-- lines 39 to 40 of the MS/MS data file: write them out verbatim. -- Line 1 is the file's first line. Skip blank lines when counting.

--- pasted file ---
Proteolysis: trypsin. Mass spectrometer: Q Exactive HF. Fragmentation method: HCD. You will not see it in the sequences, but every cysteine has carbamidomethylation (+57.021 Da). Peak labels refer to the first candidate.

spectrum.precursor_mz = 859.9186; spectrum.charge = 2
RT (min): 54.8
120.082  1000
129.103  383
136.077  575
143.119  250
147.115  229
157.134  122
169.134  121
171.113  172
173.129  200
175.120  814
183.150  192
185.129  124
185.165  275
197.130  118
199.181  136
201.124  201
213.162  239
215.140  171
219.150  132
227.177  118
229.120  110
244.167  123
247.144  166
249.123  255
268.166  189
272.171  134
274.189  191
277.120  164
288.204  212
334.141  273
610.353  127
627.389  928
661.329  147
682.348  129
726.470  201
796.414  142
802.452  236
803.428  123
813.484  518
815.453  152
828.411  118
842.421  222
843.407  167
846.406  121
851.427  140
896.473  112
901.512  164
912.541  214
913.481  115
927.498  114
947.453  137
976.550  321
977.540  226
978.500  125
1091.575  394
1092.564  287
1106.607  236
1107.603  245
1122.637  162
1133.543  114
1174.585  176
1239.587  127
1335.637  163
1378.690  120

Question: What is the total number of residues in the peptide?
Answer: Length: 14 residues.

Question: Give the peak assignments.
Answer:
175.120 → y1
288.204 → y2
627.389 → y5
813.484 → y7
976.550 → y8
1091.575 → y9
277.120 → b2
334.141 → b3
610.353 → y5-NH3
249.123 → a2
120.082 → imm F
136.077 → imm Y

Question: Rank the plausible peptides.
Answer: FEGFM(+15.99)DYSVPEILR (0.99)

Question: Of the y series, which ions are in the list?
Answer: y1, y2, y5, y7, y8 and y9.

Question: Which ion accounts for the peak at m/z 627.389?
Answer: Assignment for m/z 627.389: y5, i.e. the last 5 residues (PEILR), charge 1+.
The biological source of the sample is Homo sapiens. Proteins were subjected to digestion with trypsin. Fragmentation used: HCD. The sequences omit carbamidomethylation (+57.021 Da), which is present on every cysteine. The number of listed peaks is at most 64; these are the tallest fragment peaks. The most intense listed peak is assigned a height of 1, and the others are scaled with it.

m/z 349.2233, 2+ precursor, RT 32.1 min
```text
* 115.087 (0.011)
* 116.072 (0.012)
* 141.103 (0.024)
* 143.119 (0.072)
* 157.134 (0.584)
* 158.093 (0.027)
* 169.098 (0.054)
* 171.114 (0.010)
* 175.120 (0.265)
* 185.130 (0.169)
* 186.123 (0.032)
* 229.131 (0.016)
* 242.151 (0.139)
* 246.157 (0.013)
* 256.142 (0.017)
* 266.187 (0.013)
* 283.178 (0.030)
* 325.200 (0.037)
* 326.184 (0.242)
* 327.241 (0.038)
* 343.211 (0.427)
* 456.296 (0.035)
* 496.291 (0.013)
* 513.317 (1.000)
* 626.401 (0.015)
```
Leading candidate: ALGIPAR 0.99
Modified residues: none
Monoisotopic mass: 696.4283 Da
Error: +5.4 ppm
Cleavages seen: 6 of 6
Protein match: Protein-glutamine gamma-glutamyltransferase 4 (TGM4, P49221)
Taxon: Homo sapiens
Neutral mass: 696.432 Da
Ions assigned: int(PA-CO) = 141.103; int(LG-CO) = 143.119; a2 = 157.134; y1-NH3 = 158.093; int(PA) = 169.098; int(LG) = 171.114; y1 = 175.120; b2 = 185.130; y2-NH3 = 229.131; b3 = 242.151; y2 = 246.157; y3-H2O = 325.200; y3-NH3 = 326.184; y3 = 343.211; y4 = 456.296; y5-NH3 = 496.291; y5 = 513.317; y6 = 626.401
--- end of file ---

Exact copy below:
796.414  142
802.452  236